מדריגות אחר מדריגות עולות הודאיות. אין כל מדריגת ודאי דומה לחברתה במדתה הכמותית והאיכותית. רעיון מרעיון, אמונה מאמונה, מובדלים הם זה מזה על פי מדת חיי הודאות המחיים אותם. הודאי המוחלט שוכן ברום עולם, בחביון עז העתיד לבא, עולם הבא, אהיה אשר אהיה, הודאי שמו כן תהילתו, ודאי סתמי.... כשמדריגה אחת רוצה להתפאר בודאות יותר גדולה ממדתה, או גם אם חפצה היא לשאוב ודאות יותר רחבה ומלאה מערכה, ממה שהיא עלולה לה והיא יכולה לספוג אל תוכה, אז היא אובדת את משקלה, נכשלת היא ונופלת, צוללת היא אז בחשכים, כשיכור היא נעה ונדה, נשברת

This idea may also be at the heart of a famous Gemara about the precise mitzvah to blow the Shofar. The Gemara in Rosh Hashanah records that on a biblical level one is only required to blow 9 sounds on Rosh Hashanah. R. Abahu, a fourth century eretz yisrael amora instituted that we blow 30 sounds, ,תקיעה . תרועה וכו and the Talmud speaks of the fact that we simply weren't sure what the correct sound of the teruah is, is it the short sound-tu, tu, or the long sigh sound, in our very approach to God there is indecision, uncertainty, a certain humility that we are not sure what the right thing to do, that we do not know everything, that we try our hardest but who knows what is ultimately correct and yet we present ourselves to God with all that uncertainty and doubt and humility, in our full humanity. This is beautifully articulated R. Gershon Henoch Leiner of Radzyn, the grandson of the Isbitzher rebbe:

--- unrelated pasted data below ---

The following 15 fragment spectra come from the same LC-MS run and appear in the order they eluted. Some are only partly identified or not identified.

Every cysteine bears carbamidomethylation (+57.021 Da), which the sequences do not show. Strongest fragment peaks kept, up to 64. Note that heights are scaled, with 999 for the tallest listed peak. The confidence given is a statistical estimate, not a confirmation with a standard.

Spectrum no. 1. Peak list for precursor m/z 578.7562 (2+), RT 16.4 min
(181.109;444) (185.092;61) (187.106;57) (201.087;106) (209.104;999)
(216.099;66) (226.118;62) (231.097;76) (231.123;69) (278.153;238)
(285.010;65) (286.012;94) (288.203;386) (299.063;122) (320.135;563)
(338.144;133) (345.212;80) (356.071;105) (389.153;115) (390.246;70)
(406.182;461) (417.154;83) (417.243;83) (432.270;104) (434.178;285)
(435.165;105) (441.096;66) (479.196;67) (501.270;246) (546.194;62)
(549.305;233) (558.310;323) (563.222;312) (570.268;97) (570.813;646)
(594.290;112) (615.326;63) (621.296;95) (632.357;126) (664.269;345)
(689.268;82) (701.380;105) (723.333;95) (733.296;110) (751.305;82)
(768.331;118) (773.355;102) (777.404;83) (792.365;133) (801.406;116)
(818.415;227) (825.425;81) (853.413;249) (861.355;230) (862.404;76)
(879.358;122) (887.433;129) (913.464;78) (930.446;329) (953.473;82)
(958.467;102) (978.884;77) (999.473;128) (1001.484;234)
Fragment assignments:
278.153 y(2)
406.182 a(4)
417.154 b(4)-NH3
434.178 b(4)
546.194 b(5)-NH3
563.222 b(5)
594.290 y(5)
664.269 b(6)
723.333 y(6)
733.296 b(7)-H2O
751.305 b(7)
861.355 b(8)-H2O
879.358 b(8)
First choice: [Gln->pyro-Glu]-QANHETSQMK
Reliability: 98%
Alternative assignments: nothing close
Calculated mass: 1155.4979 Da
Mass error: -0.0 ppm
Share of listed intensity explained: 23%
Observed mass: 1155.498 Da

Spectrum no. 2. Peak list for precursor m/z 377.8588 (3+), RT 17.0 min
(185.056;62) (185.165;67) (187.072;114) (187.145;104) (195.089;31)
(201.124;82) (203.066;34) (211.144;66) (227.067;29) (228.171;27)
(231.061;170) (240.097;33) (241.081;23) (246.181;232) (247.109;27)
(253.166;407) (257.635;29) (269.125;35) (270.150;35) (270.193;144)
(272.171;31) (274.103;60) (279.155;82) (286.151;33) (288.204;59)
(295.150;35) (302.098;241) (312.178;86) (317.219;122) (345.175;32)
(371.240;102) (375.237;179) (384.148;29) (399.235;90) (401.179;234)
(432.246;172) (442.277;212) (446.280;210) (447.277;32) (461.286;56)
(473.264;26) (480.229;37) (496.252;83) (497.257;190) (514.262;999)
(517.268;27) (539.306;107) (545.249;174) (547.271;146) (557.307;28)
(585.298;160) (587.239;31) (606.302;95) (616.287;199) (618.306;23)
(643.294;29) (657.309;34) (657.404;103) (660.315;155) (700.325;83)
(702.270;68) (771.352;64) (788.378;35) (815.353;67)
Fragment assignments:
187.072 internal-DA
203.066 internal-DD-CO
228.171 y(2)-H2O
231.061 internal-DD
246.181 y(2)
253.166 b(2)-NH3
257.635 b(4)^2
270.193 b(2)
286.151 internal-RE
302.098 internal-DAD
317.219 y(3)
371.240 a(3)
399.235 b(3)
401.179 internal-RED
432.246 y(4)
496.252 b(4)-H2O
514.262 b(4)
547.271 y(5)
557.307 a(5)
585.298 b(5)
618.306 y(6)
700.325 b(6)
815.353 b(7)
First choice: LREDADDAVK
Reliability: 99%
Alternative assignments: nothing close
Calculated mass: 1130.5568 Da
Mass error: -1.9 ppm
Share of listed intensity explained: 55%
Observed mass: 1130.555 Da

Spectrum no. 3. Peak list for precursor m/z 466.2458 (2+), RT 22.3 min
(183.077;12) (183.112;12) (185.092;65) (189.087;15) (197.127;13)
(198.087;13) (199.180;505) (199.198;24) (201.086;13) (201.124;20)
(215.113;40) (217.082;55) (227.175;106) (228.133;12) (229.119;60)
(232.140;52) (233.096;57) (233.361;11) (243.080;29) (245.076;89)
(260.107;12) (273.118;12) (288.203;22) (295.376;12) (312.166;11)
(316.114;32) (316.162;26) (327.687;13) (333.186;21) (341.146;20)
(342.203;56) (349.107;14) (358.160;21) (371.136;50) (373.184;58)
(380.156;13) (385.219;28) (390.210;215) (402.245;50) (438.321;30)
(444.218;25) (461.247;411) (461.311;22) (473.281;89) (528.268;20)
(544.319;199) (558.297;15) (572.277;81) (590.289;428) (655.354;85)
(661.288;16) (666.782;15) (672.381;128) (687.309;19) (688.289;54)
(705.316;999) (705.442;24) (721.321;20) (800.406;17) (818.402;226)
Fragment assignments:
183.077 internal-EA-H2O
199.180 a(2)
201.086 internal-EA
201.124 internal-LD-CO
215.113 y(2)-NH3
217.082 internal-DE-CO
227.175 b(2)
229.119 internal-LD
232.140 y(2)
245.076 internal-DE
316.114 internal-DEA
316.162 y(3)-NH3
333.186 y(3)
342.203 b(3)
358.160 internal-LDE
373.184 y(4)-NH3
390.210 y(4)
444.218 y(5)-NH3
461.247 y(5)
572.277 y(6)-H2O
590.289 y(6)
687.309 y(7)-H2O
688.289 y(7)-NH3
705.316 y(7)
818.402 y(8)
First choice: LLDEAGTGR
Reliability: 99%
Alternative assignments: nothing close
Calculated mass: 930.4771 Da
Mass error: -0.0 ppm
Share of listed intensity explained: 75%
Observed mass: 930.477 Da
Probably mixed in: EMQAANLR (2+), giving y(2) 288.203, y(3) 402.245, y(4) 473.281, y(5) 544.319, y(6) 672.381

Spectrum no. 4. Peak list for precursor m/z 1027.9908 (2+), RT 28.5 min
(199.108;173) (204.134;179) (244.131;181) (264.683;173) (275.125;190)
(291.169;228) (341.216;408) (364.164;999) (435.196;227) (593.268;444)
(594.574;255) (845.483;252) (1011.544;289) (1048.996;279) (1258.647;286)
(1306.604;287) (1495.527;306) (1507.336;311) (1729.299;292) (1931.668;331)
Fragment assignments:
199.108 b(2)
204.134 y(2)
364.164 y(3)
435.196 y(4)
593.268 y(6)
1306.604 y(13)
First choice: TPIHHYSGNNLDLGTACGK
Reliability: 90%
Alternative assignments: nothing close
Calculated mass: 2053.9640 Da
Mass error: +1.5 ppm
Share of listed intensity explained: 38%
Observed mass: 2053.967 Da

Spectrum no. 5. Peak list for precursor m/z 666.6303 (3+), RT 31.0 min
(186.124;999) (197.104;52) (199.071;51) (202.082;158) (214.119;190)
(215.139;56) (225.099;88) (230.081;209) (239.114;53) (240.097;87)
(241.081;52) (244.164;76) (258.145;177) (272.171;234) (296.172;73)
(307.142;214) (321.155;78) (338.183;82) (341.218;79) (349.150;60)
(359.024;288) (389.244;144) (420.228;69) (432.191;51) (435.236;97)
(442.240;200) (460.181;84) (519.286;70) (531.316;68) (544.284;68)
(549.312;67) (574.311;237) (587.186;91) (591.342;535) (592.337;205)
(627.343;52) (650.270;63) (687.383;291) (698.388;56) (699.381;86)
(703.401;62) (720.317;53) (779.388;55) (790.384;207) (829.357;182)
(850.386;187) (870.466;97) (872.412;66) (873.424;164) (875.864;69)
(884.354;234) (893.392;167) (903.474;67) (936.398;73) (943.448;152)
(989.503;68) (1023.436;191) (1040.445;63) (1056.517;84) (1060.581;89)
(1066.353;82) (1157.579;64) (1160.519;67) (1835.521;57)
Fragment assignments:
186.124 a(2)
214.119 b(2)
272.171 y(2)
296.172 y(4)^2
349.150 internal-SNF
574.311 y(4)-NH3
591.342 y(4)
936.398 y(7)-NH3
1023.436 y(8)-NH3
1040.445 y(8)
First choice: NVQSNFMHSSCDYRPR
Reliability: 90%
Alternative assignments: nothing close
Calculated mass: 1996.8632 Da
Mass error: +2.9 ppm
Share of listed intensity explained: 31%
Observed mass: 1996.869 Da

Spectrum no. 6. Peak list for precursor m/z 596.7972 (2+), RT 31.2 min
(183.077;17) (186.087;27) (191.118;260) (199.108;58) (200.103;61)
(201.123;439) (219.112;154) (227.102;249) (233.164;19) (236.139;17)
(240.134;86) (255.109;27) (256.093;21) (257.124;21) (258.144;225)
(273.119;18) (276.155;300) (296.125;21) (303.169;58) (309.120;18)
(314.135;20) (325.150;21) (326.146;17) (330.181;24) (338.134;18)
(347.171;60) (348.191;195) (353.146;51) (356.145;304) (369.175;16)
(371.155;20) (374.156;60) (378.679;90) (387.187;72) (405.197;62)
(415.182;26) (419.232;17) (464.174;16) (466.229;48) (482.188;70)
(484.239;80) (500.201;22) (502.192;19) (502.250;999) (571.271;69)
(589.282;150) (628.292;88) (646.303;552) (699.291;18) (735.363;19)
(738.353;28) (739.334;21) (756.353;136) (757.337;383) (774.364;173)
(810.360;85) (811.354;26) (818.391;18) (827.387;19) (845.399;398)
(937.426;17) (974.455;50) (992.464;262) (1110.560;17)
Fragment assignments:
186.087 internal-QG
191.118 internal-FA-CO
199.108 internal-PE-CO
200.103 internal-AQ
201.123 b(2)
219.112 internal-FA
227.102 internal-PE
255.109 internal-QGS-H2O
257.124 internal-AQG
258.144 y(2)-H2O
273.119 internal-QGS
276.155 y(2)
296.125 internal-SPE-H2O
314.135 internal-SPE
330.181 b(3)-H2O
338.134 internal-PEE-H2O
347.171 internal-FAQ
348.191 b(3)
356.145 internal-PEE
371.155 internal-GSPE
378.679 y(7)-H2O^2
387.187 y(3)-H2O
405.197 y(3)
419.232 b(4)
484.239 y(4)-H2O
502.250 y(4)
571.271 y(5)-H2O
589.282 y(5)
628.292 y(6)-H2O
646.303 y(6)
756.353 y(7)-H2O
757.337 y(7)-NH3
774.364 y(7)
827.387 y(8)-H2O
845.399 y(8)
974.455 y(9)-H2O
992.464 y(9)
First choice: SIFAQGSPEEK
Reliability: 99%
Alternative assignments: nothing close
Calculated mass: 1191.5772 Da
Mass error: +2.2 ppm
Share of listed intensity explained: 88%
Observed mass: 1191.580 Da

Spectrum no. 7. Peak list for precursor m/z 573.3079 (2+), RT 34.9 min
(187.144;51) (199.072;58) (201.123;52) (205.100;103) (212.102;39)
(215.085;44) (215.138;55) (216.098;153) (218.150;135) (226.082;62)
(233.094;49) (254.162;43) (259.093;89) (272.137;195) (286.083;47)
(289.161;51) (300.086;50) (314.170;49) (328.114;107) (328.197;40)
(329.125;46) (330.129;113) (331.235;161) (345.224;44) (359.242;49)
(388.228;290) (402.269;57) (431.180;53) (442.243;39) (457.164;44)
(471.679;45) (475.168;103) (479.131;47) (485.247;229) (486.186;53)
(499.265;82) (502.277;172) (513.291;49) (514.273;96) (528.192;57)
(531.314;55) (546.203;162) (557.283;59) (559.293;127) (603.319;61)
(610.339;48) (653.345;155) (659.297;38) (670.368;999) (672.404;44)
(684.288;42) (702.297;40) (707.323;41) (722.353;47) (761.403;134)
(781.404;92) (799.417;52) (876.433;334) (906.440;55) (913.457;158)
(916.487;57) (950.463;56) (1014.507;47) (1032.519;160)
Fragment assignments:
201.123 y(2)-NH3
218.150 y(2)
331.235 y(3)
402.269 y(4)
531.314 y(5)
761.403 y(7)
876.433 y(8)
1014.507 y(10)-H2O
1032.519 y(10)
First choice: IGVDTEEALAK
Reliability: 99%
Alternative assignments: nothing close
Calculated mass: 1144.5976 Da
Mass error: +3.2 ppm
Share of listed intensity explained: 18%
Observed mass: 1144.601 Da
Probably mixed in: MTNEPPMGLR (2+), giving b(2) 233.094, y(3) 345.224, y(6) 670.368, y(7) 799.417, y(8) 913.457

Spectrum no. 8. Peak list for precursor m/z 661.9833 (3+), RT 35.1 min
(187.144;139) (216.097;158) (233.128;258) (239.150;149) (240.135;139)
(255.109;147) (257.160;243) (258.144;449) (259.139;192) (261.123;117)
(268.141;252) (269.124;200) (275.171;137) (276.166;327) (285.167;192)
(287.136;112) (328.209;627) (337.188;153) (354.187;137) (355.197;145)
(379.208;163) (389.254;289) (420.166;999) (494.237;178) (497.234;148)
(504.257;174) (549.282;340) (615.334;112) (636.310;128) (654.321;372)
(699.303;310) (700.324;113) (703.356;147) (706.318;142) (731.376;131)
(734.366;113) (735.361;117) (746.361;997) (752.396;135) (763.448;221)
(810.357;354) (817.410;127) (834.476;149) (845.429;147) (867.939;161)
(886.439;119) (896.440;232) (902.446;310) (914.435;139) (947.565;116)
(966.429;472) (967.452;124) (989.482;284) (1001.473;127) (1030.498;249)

she-yihyeh [!] ha-'avodah mi-tokh hester ve-safek, she-be-emet kol ha-sefekot yesh lahem makom ba-shoresh, ki Hashem, yitbarakh, rotseh she-Yisrael ya'avdu ot....., she-ratsah she-ya'avdu oto mi-tokh ha-safek, she-im lo hayah retsono she-Yisrael ya'avdu oto mi-tokh ha-safek, hayah megaleh lahem mefurash he'eikh hu retsono...

Rabbi Mordechai Yosef Leiner (1800-1854) teaches in his work the Mei HaShiloah on Parshat Yitro:

I (Anokhi) am the Lord your God”. The verse does not state “Ani”, for if it stated “Ani” that would imply that the Holy One Blessed Be He revealed then the totality of His light to Israel, precluding the possibility of further delving into his words, for everything is already revealed. The letter “kaf” (of Anokhi) however, denotes that the revelation is not complete rather an estimation and comparison to the light which God will reveal in the future.

The “kaf” of “Anokhi” is the “kaf hadimayon”, the kaf of comparison. The correct translation of the verse would be “I am as the Lord…” Even the revelation at Sinai, the paradigm of all subsequent revelations, must be comprehended as a partial and incomplete picture of the divine, as “as if”.

This came to me a true shock, given my previously held belief that the revelation at Sinai was perfect and that subsequent Jewish history is an effort to recapture the clarity of that pristine and intimate moment with God. The Mei Hashiloah not only claims that God’s revelation is imperfect, but that it must be so.

The reason that Commandment of Thou shall not make for yourself a graven image [follows the commandment of anochi]…is because a graven image is cut according to specific dimensions, perfect, lacking nothing. …this is to teach us that nothing is revealed to man completely.